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Destroying Angel

Destroying Angel

WINNER OF THE 2019 CWA HISTORICAL DAGGER

‘A gripping tale of crime and sedition’ Sunday Times on The Black Friar

‘The best historical crime novel of the year’ Sunday Express on The Seeker

Captain Damian Seeker has gone north. Charged with preparing the way for the rule of the major-generals, he is now under the command of Colonel Robert Lilburne at York. But when Lilburne orders him to a small village on the North York moors with details of the stringent new anti-Royalist laws, Seeker finds that what should be a routine visit will reveal a plot to rival anything in scheming London

An invitation to dinner at the house of local businessman Matthew Pullan lifts the lid on the bubbling cauldron of grudges and resentment that is Faithly village. The local constable, drunk on the tiny bit of power he holds, using it to avenge old resentments. The hated lord of the manor, the last of a staunchly Royalist family who has managed to avoid suspicion of treachery – for now. The vicar on trial for his job and his home, accused of ungodly acts. And the Pullans themselves, proudly Puritan but disillusioned with Cromwell’s government, respected and despised in Faithly in equal measure. The man for whom this unlikely gathering was organised – The Trier, the enforcer of Puritan morality for the local villages – hasn’t shown up. And by the end of the night, on of those gathered around Matthew Pullan’s table will be fatally poisoned.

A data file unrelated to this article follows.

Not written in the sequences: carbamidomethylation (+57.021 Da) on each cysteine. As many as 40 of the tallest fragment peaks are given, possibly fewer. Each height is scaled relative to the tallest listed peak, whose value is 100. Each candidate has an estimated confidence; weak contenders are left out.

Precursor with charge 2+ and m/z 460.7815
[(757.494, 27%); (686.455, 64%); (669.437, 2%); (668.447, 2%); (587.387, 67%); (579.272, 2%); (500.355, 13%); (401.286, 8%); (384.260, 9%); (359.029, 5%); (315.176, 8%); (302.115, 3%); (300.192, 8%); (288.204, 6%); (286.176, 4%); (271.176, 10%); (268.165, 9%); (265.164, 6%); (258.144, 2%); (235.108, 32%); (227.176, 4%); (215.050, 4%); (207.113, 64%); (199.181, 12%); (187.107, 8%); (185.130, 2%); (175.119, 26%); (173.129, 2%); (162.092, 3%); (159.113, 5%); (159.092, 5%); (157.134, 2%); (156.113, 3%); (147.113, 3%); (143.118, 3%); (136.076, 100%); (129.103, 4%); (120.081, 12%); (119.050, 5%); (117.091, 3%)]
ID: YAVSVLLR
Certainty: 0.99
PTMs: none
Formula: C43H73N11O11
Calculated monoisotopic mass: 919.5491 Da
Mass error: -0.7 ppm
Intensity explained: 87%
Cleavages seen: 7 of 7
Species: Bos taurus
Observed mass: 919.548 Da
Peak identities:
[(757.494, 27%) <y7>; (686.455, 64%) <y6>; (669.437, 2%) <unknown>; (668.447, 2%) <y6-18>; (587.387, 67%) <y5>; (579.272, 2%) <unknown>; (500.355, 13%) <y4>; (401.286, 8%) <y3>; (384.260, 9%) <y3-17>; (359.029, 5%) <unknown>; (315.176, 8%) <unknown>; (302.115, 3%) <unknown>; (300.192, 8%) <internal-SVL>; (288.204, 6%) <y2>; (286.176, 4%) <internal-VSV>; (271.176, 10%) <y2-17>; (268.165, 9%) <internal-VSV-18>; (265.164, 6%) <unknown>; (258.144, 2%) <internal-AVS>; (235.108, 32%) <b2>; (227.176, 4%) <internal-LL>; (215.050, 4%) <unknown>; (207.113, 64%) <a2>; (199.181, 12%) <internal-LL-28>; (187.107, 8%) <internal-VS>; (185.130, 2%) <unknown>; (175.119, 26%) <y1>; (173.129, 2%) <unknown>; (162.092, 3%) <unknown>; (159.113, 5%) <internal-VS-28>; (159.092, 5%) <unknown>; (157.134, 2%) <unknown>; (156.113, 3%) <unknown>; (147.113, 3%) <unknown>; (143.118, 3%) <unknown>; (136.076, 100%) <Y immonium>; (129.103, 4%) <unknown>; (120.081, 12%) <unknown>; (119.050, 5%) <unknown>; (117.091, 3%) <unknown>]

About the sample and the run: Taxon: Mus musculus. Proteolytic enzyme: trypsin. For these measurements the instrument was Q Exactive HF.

Seeker must find out the motive behind the death – mushroom misidentification, petty revenge, or part of a larger plot against Cromwell’s government in the north? But who in Faithly, if anyone, can he trust? And when the most painful part of his past reappears after eleven years, will the Seeker meet his match?

Genre: Fiction & Related Items / Historical Fiction

On Sale: 12th July 2018

Price: £9.99

ISBN-13: 9781786484192

Reviews

A suspenseful, atmospheric addition to one of the best historical crime series around
The Times
Different elements are cleverly melded, with MacLean's depiction of the paranoia and fear caused by the Trier and his court particularly chilling and believable, as well as her talent for character development that makes the enigmatic Seeker such a compelling protagonist
Crime Review